Jack Frost arrives this week, just a few days ahead of Santa. But although winter officially barrels onto the scene on Dec. 21, millions of people across the country already have felt at least one arctic blast this season.
Cold weather offers the opportunity for a lot of fun – skiing, sledding, skating, snowmobiling and more. But it also can pose serious health dangers. Following are five winter safety tips to protect yourself in the months ahead.
1. Treat frostbite quickly
Frostbite can put a serious chill into winter fun. It damages your skin, nerves and bones. In its most serious form, frostbite can lead to the amputation of a toe, finger or even an entire limb.
Signs of frostbite include:
- Cold skin and a feeling of “pins and needles”
- Burning or stinging sensation
- Red, white, bluish-white or grayish-yellow skin
As frostbite progress, numbness may set in. In severe cases, the skin can turn black.
“If you believe someone has frostbite, you need to seek medical attention as soon as possible,” says Tess Benham, senior program manager at the National Safety Council.
If medical care is not immediately available – such as if you are camping or hiking – get into a warm place quickly. Remove wet clothing and constricting items.
Warm the frostbitten area in lukewarm water – between 99 and 104 degrees Fahrenheit – for 20 to 30 minutes. But only do this if there is no danger of the skin refreezing before you can seek out professional medical care.
2. Choose the right boots
Think your boots are winter-ready? Guess again. A recent Canadian study tested 98 pairs of winter boots and found that just 8 percent were slip-resistant enough to prevent falls.
That’s a serious problem. As the study authors note, each year about 20,000 citizens of the province of Ontario seek emergency treatment for injuries resulting from winter falls.
If you live in a cold climate, make sure your boots are adequate to keep you upright on ice and snow. The Canada Safety Council recommends looking for well-insulated, waterproof boots that have these features.
- A thick, nonslip tread sole made of natural rubber
- Wide, low heels
- Lightweight construction
3. Thing twice before shoveling snow
Big snow storms are an inevitable part of in winter life in much of the nation. But before you grab a snow shovel, understand what you are getting into.
“Most people do not think of shoveling snow as exercise, but it can be extremely taxing,” Benham says.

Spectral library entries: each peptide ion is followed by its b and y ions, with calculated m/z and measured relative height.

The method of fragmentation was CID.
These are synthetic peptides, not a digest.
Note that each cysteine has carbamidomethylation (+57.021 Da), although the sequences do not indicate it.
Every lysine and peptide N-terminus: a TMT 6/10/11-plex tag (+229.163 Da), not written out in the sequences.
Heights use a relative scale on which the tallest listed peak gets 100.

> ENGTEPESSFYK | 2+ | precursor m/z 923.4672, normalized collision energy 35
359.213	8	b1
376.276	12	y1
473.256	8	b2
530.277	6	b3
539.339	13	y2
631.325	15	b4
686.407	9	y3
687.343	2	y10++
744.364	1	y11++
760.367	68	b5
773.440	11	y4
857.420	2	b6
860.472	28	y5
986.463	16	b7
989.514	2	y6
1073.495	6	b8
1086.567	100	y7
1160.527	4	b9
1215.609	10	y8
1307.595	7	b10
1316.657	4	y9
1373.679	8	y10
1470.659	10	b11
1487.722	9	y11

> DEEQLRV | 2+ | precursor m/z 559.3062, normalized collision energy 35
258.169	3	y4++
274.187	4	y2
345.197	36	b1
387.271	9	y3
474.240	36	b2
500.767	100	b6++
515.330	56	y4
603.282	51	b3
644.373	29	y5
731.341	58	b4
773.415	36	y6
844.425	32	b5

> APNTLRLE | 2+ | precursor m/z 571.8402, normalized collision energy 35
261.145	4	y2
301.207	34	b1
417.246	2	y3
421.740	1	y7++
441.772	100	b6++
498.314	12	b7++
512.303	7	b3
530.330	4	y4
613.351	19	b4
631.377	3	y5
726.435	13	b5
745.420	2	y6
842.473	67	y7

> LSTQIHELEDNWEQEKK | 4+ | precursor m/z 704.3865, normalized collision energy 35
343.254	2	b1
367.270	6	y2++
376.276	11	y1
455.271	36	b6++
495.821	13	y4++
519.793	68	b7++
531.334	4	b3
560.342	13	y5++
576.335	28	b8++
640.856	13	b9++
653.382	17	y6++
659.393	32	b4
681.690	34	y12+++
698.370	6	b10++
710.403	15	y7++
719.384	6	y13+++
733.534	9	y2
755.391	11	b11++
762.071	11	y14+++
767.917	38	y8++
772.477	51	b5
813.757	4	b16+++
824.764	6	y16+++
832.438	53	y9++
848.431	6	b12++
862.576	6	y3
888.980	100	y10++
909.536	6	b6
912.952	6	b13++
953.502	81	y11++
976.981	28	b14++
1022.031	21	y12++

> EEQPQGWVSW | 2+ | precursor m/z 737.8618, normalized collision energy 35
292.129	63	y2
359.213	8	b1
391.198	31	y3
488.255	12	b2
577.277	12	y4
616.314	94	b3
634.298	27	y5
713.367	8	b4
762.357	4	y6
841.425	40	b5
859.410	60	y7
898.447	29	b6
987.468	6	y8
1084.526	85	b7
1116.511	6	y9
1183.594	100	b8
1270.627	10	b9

Shoveling can be dangerous for your heart, and tough on your muscles – especially in your back. Chilly weather increases the health risks of shoveling, as the cold raises your heart rate and blood pressure, which can make blood clot more easily.
If you feel fit enough to shovel, take things slow and try to push the snow instead of lifting it. If you have to lift, try to do so with your legs, and only partially fill the shovel. When you become tired, go inside for a while and rest.
Anyone who has been a couch potato throughout the fall should look to others for shoveling help. “If you are out of shape, you should not shovel snow,” Benham says.
4. Beware the invisible danger of carbon monoxide
Carbon monoxide – commonly known as “CO” – is an odorless, colorless gas that is produced any time a fossil fuel is burned in a furnace, portable heater, vehicle, generator or grill.
If CO builds up in an enclosed space, it can poison people and pets, leading to sudden illness and death. Each year, an average of 170 Americans die this way, according to the U.S. Consumer Product Safety Commission.
Carbon monoxide poisonings peak in December and January, according to the National Safety Council. One of the best ways to prevent such a tragedy is to purchase a battery-operated carbon monoxide detector and install it in your home near the bedrooms.
“Check or replace the battery when you change the time on your clocks each spring and fall,” Benham says.
In addition, call a technician to service your heating system, water heater and any other gas or coal-burning appliances each year. Make sure your chimney is checked and cleaned each year.
Also, avoid any of the following:
- Running a generator inside the home
- Using a gas oven to heat the house
- Leaving a car idling in the garage
5. Stay patient if you are stranded
When the weather turns nasty, it is best to stay home. But sometimes, you need to venture out. If you are stranded during winter weather, stay with your car unless help is available within 100 yards, advises the U.S. Centers for Disease Control and Prevention.
While waiting for help, move your arms and legs regularly. Make yourself visible by adding a colored cloth to your antenna and raising the car’s hood if snow is not falling. Run the engine and heater only 10 minutes per hour, and further increase your visibility by turning on the overhead light while the car runs.